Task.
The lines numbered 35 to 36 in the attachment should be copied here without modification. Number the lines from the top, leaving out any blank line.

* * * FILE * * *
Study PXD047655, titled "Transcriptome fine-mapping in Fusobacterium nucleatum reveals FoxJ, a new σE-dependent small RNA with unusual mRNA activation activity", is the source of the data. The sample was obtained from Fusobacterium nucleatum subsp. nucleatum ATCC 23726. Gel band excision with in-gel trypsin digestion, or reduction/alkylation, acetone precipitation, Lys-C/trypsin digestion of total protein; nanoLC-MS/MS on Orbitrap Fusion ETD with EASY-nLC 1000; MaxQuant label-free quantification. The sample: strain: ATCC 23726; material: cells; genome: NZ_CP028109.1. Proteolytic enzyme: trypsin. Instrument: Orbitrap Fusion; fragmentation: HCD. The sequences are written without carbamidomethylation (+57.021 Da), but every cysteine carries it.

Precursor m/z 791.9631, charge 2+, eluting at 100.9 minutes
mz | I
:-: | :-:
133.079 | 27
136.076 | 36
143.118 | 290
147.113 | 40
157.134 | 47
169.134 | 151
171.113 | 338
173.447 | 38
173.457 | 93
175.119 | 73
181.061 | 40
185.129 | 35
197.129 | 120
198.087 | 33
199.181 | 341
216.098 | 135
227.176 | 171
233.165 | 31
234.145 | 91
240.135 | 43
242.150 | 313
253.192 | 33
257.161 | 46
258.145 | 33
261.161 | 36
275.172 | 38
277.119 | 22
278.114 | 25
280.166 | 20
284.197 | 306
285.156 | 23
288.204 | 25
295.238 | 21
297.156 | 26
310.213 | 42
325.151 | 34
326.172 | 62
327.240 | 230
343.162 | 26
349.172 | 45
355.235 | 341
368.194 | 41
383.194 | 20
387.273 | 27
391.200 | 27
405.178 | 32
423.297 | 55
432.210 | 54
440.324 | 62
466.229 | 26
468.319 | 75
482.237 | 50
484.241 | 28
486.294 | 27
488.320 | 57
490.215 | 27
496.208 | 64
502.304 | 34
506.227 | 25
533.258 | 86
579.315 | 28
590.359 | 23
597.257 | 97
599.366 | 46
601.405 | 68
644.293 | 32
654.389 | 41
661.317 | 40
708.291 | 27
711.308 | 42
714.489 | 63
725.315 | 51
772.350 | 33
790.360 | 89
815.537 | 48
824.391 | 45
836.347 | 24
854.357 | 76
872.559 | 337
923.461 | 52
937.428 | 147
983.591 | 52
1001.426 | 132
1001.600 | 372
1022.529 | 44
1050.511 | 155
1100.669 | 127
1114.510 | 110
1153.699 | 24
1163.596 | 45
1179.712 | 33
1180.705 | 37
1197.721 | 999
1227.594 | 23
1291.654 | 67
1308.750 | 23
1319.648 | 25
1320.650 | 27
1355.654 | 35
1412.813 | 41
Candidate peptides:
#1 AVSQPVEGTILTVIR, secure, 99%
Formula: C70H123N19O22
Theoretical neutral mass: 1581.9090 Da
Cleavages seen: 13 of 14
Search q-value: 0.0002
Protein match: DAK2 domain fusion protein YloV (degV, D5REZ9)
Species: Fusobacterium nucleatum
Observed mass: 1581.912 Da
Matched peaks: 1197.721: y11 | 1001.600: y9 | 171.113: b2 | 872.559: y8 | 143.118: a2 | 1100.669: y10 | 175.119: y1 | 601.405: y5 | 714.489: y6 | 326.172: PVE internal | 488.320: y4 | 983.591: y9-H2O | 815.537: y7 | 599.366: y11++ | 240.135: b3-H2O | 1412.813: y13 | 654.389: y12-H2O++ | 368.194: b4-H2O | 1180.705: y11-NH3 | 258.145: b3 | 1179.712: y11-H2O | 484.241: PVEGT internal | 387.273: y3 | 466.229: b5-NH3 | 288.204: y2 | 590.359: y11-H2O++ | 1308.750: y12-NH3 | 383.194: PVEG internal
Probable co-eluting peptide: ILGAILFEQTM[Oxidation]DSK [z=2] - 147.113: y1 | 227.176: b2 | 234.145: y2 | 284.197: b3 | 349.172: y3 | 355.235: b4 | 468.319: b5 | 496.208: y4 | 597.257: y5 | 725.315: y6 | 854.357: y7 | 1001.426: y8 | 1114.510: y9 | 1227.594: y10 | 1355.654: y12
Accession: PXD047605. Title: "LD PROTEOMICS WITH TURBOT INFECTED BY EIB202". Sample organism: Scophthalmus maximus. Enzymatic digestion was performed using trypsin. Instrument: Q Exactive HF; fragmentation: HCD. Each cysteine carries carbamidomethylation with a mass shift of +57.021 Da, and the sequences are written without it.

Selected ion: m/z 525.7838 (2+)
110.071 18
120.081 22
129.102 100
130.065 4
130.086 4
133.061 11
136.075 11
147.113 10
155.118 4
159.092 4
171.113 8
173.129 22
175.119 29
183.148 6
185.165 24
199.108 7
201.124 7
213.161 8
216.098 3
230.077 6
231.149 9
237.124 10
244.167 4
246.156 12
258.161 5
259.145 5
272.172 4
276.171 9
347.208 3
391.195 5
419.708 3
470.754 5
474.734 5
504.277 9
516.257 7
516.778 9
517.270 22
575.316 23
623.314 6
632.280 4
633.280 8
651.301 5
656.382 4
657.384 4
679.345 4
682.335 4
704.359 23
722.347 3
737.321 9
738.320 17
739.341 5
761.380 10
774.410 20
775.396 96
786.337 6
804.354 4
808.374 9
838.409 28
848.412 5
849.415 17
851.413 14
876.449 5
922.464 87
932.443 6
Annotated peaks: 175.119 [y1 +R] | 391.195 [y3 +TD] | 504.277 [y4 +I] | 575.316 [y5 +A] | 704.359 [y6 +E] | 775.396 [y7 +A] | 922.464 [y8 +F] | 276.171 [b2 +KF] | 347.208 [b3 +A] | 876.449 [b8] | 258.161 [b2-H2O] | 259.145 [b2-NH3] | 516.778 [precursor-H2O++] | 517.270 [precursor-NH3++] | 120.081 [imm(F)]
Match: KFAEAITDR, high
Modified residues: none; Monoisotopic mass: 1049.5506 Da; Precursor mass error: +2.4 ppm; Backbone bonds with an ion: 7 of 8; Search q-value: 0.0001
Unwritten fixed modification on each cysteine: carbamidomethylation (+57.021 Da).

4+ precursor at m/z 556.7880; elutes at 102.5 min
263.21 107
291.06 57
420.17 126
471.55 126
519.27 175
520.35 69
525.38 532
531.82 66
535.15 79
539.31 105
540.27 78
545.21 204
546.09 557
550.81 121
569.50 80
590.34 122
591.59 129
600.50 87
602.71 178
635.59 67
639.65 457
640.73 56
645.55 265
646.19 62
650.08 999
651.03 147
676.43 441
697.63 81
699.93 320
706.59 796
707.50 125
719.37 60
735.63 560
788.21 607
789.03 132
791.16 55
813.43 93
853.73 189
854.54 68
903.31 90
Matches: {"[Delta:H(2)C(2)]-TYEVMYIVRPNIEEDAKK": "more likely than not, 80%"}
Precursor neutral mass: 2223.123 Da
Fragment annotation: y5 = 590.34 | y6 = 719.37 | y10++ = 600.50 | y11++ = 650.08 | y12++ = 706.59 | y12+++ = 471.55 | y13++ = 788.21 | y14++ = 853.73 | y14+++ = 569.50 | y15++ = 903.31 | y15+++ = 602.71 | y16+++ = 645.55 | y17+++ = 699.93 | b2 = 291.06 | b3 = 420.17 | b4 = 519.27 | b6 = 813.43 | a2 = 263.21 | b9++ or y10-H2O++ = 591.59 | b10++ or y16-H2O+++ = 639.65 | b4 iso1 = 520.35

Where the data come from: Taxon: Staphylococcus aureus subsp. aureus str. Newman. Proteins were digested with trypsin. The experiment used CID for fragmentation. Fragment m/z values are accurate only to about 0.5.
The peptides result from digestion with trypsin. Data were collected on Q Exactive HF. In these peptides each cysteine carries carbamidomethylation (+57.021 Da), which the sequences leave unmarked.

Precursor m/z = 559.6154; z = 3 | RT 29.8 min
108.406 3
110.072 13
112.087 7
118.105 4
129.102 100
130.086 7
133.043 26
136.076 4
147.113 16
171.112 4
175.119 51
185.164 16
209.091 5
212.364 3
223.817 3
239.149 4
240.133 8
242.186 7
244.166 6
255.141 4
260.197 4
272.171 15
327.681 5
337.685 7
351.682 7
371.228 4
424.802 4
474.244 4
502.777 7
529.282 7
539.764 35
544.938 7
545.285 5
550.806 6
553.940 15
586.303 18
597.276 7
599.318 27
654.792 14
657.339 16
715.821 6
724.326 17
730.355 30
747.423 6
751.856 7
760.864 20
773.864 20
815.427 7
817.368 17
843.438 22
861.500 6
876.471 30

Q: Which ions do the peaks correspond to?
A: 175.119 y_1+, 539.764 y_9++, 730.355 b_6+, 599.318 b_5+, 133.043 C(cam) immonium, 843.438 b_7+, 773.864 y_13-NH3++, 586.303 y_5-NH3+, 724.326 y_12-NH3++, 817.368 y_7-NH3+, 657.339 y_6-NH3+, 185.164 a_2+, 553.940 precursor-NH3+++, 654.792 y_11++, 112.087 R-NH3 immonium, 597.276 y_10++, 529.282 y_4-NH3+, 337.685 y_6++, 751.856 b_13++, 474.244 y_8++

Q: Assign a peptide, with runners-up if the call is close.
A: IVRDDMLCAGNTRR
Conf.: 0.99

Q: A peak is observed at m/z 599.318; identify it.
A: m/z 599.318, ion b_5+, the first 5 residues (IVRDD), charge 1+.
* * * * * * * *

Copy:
285.156 | 23
288.204 | 25